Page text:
With that said we will cover three techniques:
- Volume Patterns
- Adding distance to the breakout level
A gap is when the market makes a move during the night or in between sessions and opens lower or higher than the previous close. Typically, gaps are more common in highly volatile markets, and may give us an indication about the prevailing market sentiment.
For instance, if the market gaps up a lot, it tells us that bulls are in control, which adds to our bullish view on the market.
On the contrary, if there are a lot of bearish gaps, it instead tells us that bearish market forces prevail, which might make us more inclined to look at a scenario where there will be a negative breakout from the symmetrical triangle.
Another thing you could do is to sum all negative and positive gaps of the last 10 bars or so, and divide the sum of positive gaps by the sum of negative gaps to get a ratio. If the ratio is higher than 1, it would suggest that the market is bullish, while a value below 1 would suggest that it’s bearish.
We recommend that you use an Easy coding language to create an indicator of your own that does this for you!
2. Volume Patterns
The default definition of the symmetrical triangle does involve that the volume should be falling as the pattern forms. Still, there definitely is room for additional volume conditions, as long as they don’t contradict the original ones.
For example, you could demand that the final breakout occurs with considerably more volume than the previous price action. In that way, we get a confirmation that the price move, be it bullish or bearish, was carried out with force and conviction, and that market participants have woken up.
3. Adding Distance to the Breakout Level
The perhaps most common method used to combat false breakouts is adding some distance to the breakout level you’re watching. That way you allow the market some room for the random price fluctuations that often trigger breakout systems to go long or short, and could avoid a lot of losing trades.
Just remember that adding some distance also means that there is left less of the move for you to profit from when the market actually breaks out for real. However, in theory, this should be compensated by the lower number of false breakouts.
In the image below you see how we added some distance to the breakout level, and how the market did move above the first breakout level, but not the second. In other words, we avoided a false breakout.
Our guide to breakout trading deals with this topic in more detail.
How Some Traders Trade Symmetrical Triangles
With these aspects of the pattern out of the way, let’s now have a closer look at the steps some traders take when trading symmetrical triangles. This involves everything from spotting the pattern, to deciding where to put the stop loss and profit target.
Step 1: Spot the Pattern
The first step is to find market action that resembles the first stage of a triangle, which can often be trickier than it sounds. Many of the patterns that go undetected look obvious with hindsight, which makes it easy to believe that finding and acting on patterns is easier than it actually is.
In order for there to be a symmetrical triangle forming, you need to have at least two highs and two lows that create the trend lines which together come in the shape of a triangle.
However, the more points that the lines connect, the more significant the pattern becomes.
Step 2: Spotting the breakout
This is a step that we have already covered as well. Here you essentially wait for the market to break away past the upper or lower line, which becomes your entry signal.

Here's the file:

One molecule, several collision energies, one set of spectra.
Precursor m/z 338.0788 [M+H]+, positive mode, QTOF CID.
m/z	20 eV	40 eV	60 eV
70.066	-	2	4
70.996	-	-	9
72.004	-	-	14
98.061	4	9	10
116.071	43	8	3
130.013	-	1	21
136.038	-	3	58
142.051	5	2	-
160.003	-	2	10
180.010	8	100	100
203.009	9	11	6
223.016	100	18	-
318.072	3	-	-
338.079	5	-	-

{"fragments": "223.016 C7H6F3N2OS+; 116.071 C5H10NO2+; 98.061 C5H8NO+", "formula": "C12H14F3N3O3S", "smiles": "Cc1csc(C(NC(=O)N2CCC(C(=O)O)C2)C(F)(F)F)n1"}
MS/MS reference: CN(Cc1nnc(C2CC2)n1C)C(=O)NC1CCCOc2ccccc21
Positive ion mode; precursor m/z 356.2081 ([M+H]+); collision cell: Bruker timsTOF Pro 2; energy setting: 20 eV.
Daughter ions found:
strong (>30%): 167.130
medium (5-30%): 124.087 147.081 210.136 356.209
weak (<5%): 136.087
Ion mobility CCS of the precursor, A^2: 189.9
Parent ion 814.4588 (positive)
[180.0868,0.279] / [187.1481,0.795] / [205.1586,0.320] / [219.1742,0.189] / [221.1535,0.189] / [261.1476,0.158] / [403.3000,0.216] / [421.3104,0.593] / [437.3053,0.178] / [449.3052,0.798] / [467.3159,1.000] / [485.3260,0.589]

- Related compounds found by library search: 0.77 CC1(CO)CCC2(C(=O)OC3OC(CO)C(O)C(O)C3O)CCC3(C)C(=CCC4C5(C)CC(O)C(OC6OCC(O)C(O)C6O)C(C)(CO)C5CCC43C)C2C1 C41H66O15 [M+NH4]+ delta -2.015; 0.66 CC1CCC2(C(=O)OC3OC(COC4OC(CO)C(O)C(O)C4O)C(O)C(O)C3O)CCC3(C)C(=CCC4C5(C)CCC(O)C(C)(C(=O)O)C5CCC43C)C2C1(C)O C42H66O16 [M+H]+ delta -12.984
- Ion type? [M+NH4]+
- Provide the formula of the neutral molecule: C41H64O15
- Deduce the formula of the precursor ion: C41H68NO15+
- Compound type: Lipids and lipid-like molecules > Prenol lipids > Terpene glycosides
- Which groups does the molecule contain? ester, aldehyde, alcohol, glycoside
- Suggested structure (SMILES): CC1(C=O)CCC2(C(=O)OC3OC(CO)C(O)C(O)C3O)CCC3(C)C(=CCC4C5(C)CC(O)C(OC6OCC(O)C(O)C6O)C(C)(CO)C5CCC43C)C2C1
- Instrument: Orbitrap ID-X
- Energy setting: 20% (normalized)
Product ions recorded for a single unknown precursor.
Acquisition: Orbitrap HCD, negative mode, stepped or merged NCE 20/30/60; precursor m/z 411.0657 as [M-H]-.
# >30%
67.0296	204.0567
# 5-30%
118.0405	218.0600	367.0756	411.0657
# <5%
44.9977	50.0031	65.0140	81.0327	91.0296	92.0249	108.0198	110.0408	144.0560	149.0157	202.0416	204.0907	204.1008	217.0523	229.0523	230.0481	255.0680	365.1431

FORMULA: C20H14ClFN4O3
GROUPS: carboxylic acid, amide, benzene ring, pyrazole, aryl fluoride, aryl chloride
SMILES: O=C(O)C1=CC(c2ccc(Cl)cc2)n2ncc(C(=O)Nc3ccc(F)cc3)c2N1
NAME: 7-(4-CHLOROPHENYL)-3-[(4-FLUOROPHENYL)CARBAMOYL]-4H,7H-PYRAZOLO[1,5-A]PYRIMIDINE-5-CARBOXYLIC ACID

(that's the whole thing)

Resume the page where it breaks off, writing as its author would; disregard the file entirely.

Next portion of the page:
Now, many traders choose to not act on the breakout itself, but wait for the market to turn around and then bounce off the triangle line once again. This signals that the breakout level is respected, and makes us more confident that the market will continue in the direction of the breakout.
The image below shows an example o trade with this exact setup. The market breaks up above the triangle, turns down shortly thereafter, and then bounces up again.
Step 3: Placing the Stop Loss and Profit Target
In general, you should always plan your stop loss and profit target levels before you enter a trade, not to be affected by trade-related emotions as you decide your exits.
Luckily there are some predetermined rules that apply to triangle patterns specifically.
Of course, they should not be taken for granted all the time, as is the case with anything in trading, but it could at least serve as inspiration for finding appropriate levels to place the stop loss and profit target.
- The estimated target price of a symmetrical triangle is the distance of the widest part of the triangle added to the breakout level.
- The stop loss is usually placed slightly below the breakout level. It’s important to not have it placed too tight, so that it’s not hit accidentally by some random market swings.
The image below shows the placement of both the stop loss and profit target.
Even though these methods of deciding where to place to stop loss may be popular, do remember that they might not work everywhere. We recommend that you have a look at backtesting, which lets you simulate the performance of various rules on historical data, in order to find out what has worked best.
Symmetrical Triangle Vs Pennant
Those of you who know about the pennant pattern might be asking yourselves what the differences between pennants and triangles are. Well, even if both patterns are quite similar when it comes to their shapes, there are two big differences:
- The Duration of the Pattern: Pennants are very short term patterns that often don’t last longer than one week. On the contrary, triangles typically last from one week up to several months, and sometimes longer.
- The Expected Outcome: Pennants are continuation patterns that occur in an ongoing trend, while the meaning of symmetrical triangles is determined by the direction of the breakout.
In some cases, you will find that it may be very hard to distinguish between the two patterns. As a result, it’s quite common that they’re used interchangeably.
In this guide to the symmetrical triangle pattern, we have had a closer look at how you should go about to implement the pattern in your own trading, in accordance with the traditional interpretation. You’ve also been presented to a couple of techniques that we have used in the past to improve on strategies, and that could work well with the symmetrical triangle pattern.
As a last piece of advice before ending this article, we just once more wanted to stress the importance of always validating your strategies and setups before going live. Unfortunately, most people don’t do this and lose money as a result.
In the following two articles, you may learn more about how to test and validate trading strategies: